4. Understanding Patches
      5. Getting Started with Mercurial Queues
        1. Creating a New Patch
        2. Refreshing a Patch
        3. Stacking and Tracking Patches
        4. Manipulating the Patch Stack
        5. Pushing and Popping Many Patches
        6. Safety Checks, and Overriding Them
        7. Working on Several Patches at Once
      6. More About Patches
        1. The Strip Count
        2. Strategies for Applying a Patch
        3. Some Quirks of Patch Representation
        4. Beware the Fuzz
        5. Handling Rejection
      7. More on Patch Management
        1. Deleting Unwanted Patches
        2. Converting to and from Permanent Revisions
      8. Getting the Best Performance Out of MQ
      9. Updating Your Patches When the Underlying Code Changes
      10. Identifying Patches
      11. Useful Things to Know About
      12. Managing Patches in a Repository
        1. MQ Support for Patch Repositories
        2. A Few Things to Watch Out For
      13. Third-Party Tools for Working with Patches
      14. Good Ways to Work with Patches
      15. MQ Cookbook
        1. Managing Trivial Patches
        2. Combining Entire Patches
        3. Merging Part of One Patch into Another
      16. Differences Between Quilt and MQ
    15. 13. Advanced Uses of Mercurial Queues
      1. The Problem of Many Targets
        1. Tempting Approaches That Don’t Work Well
      2. Conditionally Applying Patches with Guards
      3. Controlling the Guards on a Patch
      4. Selecting the Guards to Use
      5. MQ’s Rules for Applying Patches
      6. Trimming the Work Environment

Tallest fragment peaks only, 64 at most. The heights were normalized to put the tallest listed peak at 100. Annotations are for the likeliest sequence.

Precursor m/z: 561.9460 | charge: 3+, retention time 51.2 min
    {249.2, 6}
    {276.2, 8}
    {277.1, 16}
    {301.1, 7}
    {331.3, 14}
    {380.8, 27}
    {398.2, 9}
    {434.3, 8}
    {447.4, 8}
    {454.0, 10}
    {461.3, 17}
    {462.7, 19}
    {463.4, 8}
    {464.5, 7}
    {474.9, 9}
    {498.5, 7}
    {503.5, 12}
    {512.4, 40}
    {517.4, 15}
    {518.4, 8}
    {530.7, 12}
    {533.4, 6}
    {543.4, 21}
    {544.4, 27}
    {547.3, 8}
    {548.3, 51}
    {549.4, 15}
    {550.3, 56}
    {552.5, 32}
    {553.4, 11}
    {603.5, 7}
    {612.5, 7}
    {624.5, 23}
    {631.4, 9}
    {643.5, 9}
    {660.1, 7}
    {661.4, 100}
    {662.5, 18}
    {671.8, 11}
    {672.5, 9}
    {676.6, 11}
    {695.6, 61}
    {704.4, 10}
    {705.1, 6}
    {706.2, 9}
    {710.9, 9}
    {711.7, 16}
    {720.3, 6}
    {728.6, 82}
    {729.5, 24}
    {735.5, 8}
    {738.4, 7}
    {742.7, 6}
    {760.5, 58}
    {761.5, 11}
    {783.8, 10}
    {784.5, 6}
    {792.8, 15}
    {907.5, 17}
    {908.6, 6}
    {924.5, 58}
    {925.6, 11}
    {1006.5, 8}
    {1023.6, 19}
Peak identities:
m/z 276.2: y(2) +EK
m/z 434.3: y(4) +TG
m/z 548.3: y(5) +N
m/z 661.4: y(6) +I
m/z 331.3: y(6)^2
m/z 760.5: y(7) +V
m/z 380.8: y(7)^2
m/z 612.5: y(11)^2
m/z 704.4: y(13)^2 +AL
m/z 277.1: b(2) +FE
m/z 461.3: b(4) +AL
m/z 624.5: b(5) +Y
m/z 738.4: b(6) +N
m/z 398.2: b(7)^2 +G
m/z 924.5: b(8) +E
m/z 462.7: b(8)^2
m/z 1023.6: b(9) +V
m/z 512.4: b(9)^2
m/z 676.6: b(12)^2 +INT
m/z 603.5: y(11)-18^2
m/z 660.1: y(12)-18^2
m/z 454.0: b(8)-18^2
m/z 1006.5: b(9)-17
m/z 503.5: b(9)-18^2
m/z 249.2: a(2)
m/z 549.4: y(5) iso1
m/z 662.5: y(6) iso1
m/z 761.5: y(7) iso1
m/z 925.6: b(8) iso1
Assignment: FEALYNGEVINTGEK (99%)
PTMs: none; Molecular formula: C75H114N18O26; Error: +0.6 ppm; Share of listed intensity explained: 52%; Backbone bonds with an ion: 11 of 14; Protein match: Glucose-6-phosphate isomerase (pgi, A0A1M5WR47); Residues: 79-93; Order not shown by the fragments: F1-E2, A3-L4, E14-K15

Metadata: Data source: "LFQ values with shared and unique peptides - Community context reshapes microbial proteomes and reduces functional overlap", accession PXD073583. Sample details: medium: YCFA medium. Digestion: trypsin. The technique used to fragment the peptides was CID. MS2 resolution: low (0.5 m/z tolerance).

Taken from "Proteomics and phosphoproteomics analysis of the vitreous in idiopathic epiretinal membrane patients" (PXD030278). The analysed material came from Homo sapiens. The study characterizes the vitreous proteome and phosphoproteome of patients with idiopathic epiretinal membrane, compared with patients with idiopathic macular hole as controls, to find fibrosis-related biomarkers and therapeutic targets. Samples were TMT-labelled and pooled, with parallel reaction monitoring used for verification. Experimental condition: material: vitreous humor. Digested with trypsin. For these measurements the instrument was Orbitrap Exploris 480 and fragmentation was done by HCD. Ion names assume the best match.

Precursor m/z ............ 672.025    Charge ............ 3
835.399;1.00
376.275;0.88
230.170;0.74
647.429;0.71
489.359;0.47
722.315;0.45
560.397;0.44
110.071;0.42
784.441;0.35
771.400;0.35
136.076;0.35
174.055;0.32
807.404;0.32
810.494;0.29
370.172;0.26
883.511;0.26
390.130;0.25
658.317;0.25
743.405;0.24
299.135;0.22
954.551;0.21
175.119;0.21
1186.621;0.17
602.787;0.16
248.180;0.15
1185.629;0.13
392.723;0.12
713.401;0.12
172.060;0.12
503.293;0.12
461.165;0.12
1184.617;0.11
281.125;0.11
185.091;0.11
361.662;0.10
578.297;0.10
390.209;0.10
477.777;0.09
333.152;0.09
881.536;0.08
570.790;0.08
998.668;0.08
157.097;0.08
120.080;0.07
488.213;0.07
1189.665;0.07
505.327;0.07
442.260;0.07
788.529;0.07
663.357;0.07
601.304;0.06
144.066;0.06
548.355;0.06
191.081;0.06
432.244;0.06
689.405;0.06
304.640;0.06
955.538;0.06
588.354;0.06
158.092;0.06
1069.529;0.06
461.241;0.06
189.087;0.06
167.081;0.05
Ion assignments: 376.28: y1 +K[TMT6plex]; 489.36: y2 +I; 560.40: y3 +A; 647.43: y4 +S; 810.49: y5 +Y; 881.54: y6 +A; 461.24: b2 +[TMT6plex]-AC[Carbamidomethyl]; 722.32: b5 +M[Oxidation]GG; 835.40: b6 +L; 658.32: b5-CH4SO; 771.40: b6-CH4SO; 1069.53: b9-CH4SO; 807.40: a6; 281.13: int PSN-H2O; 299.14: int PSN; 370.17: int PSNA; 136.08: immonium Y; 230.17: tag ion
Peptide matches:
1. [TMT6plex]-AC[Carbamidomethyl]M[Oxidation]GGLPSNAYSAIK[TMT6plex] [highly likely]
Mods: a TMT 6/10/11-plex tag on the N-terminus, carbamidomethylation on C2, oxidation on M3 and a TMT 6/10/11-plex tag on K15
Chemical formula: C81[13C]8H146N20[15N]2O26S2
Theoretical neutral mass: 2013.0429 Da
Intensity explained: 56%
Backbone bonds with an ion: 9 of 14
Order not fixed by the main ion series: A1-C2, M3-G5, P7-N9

7. Dividing Up the Series File
      8. Maintaining the Patch Series
        1. The Art of Writing Backport Patches
      9. Useful Tips for Developing with MQ
        1. Organizing Patches in Directories
        2. Viewing the History of a Patch
    16. 14. Adding Functionality with Extensions
      1. Improve Performance with the inotify Extension
      2. Flexible Diff Support with the extdiff Extension
        1. Defining Command Aliases
      3. Cherry-Picking Changes with the transplant Extension
      4. Sending Changes via Email with the patchbomb Extension
        1. Changing the Behavior of Patchbombs
    17. A. Migrating to Mercurial
      1. Importing History from Another System
        1. Converting Multiple Branches
        2. Mapping Usernames
        3. Tidying Up the Tree
        4. Improving Subversion Conversion Performance
      2. Migrating from Subversion
        1. Philosophical Differences
          1. Scope of commands
          2. Multi-user operation and safety
          3. Published versus local changes
        2. Quick Reference
      3. Useful Tips for Newcomers
    18. B. Mercurial Queues Reference
      1. MQ Command Reference
        1. qapplied—Print Applied Patches
        2. qcommit—Commit Changes in the Queue Repository
        3. qdelete—Delete a Patch from the Series File
        4. qdiff—Print a Diff of the Topmost Applied Patch
        5. qfold—Move Applied Patches into Repository History
        6. qfold—Merge (fold) Several Patches into One
        7. qheader—Display the Header/Description of a Patch
        8. qimport—Import a Third-Party Patch into the Queue
        9. qinit—Prepare a Repository to Work with MQ
        10. qnew—Create a New Patch
        11. qnext—Print the Name of the Next Patch
        12. qpop—Pop Patches Off the Stack
        13. qprev—Print the Name of the Previous Patch
        14. qpush—Push Patches onto the Stack
        15. qrefresh—Update the Topmost Applied Patch
        16. qrename—Rename a Patch
        17. qseries—Print the Entire Patch Series
        18. qtop—Print the Name of the Current Patch
        19. qunapplied—Print Patches Not yet Applied
        20. hg strip—Remove a Revision and Descendants
      2. MQ File Reference
        1. The Series File
        2. The Status File
    19. C. Installing Mercurial from Source
      1. On a Unix-Like System
      2. On Windows
    20. D. Open Publication License
      1. Requirements on Both Unmodified and Modified Versions
      2. Copyright
      3. Scope of License
      4. Requirements on Modified Works
      5. Good-Practice Recommendations
      6. License Options
    21. Index
    22. About the Author
    23. Colophon
    24. SPECIAL OFFER: Upgrade this ebook with O’Reilly